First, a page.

The primary issue on the agenda for the first June meeting of the Saline Planning Commission was a public hearing for a proposal to rezone 207 Monroe Street from R-2, single and two-family family residential to R3-A, multi-family residential. The once city-owned land was sold to Damian Farrell’s High Meadow Development, LLC after winning “a design competition of sorts” for building on the site.
Interestingly, however, the design that won the favor of city council is not what the developer is choosing to go forward with.
“The first designs that we looked at were just a fairly typical duplex arrangement, side by side units, garages out front,” Farrell said. “As an architect/developer for this project, I really wasn’t happy with that. Other projects that we’ve done, we try to strive to do something that’s a little different. My primary concern was that that kind of solution pretty much wiped the site clean.”
After wrestling with what to do, in consultation with city engineer Gary Roubal, Farrell began thinking about asking for rezoning as R-3. This would allow him to cluster the housing so that he could preserve more open space, saving more of the trees and the sloping land.
“I really like the idea of getting the parking under the building, not ending up with a vast parking area and really trying to focus on reducing the impervious surface,” Farrell said. “All of the parking for the units is contained within the footprints of the buildings.”
Farrell had a meeting with the neighbors, first to present his plan under R-2 zoning and later to present the alternative plan with R-3A zoning. He said all but one neighbor was comfortable with the revised plan, and that he is continuing to speak with that individual.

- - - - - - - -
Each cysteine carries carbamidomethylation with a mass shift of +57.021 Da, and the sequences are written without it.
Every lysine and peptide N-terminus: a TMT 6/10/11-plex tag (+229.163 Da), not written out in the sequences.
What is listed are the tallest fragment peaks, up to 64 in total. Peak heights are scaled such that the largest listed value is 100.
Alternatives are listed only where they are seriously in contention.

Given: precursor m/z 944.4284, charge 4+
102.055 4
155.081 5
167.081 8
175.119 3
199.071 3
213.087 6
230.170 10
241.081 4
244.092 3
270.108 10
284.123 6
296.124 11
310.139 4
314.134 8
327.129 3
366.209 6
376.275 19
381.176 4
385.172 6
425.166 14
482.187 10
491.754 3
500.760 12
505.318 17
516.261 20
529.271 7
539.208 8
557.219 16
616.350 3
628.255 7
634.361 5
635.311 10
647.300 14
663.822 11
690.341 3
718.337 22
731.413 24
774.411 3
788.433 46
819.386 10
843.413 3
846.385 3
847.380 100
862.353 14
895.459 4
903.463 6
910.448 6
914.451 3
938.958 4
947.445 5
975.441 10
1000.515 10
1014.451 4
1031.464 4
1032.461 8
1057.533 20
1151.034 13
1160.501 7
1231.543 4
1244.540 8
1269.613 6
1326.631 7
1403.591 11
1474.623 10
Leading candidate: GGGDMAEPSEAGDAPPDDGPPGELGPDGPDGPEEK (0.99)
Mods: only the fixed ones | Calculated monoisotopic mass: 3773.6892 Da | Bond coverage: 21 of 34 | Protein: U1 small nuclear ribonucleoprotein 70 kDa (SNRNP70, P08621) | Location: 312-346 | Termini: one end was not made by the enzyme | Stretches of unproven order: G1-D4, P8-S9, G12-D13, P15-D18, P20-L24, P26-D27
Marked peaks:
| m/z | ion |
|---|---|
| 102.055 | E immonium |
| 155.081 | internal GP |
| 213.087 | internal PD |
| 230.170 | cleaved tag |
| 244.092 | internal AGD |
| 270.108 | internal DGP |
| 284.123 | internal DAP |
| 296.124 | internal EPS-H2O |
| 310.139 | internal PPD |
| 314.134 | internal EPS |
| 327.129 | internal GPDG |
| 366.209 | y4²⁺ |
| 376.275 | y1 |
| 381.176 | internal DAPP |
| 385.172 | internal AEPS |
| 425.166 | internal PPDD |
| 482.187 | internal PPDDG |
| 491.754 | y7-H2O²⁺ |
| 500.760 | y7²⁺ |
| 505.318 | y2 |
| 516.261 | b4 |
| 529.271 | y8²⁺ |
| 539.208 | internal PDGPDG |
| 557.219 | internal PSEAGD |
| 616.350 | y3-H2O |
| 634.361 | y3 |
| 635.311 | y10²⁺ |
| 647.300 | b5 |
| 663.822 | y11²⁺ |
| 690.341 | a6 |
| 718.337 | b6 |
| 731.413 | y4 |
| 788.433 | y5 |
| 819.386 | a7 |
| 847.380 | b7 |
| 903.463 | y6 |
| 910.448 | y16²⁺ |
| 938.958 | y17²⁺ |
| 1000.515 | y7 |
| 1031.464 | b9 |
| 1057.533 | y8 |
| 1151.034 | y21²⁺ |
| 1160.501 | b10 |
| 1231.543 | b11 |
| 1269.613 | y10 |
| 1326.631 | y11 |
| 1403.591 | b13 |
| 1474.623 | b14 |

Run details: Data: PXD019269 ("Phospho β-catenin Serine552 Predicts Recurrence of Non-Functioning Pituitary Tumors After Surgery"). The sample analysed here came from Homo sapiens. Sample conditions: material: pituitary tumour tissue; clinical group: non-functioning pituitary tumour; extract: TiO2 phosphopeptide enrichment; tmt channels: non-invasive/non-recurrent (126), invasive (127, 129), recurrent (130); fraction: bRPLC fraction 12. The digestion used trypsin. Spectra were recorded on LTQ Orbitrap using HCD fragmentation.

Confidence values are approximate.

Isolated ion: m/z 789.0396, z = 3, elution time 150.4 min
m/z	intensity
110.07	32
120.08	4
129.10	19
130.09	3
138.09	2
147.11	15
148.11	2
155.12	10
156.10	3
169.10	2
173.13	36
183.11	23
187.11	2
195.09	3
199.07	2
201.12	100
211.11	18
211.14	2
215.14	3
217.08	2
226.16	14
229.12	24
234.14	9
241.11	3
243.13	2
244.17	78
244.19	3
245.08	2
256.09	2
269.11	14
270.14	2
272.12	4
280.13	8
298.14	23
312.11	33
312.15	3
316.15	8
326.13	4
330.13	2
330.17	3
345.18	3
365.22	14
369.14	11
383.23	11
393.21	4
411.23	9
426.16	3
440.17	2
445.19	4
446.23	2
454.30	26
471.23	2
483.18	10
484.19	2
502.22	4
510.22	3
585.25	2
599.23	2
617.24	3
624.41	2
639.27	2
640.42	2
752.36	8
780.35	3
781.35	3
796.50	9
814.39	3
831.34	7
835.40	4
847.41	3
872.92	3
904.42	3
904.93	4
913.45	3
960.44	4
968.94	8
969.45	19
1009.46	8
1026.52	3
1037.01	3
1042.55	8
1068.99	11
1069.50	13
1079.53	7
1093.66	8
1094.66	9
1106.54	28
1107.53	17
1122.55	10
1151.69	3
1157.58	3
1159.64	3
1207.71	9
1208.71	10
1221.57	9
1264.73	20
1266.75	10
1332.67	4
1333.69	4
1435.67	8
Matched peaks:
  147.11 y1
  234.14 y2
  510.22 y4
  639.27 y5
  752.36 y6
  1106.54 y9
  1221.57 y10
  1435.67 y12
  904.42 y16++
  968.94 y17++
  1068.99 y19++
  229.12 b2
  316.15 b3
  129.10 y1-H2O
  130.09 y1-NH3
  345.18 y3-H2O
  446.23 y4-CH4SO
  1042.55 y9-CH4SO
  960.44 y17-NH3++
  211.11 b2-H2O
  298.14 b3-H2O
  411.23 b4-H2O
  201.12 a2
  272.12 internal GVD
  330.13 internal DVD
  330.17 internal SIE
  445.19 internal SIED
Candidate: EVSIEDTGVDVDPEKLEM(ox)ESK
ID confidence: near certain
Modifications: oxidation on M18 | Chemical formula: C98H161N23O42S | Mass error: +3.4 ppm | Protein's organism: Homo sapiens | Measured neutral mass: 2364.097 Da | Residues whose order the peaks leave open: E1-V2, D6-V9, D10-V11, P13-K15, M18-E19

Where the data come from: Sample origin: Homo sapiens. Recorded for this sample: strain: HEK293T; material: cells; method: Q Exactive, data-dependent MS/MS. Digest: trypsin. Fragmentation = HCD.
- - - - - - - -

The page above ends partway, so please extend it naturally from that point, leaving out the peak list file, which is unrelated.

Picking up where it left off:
What Farrell is proposing is three large buildings, each containing 10 condominium units. They will be positioned on about 4 acres of land with ample open space between.
Planner Chris Atkin of Carlisle/Wortman Associates reviewed the rezoning request. One concern was that the city’s future land use map suggests that the site be used for “Open Space – Recreation.”
The future land use map is currently being updated, so this could change. It may have been zoned that way because it adjoined People’s Park and it was owned by the city at the time.
Atkins also expressed concerns about housing density relative to neighboring property, building height and concerns about the soil type. He also highlighted compatibility of the proposal with the city’s Master Plan. This area is designated “South Residential Sub Area” and recommendations for this area encourage clustered developments and preserving open space.
The planner made no recommendations on the proposed rezoning.
“I leave it in your hands,” he told the commission.
In the public hearing only perennial commenter Mary Hess came forward to express an opinion. She was concerned that the neighbors may not be aware of what is really happening next to them.
City Engineer Roubal said that letters had been sent out to all neighbors within 300 feet of the property. Also, Farrell had already met with them to disclose the most recent plans.
Commissioners discussed the issues raised by Atkins. Commission chair Bill Beardsley expressed concern that the public still might not be aware of the rezoning proposed.
Finally, Mayor Brian Marl moved that the Planning Commission recommend approval of the zoning change to City Council. This was seconded by Cheryl Hoeft. Beardsley suggested that the motion include required notification of neighbors about the most up to date renderings of the plan.
The motion was approved unanimously. Rezoning will still require approval of City Council, then the developer will need preliminary and final site plan approval before proceeding.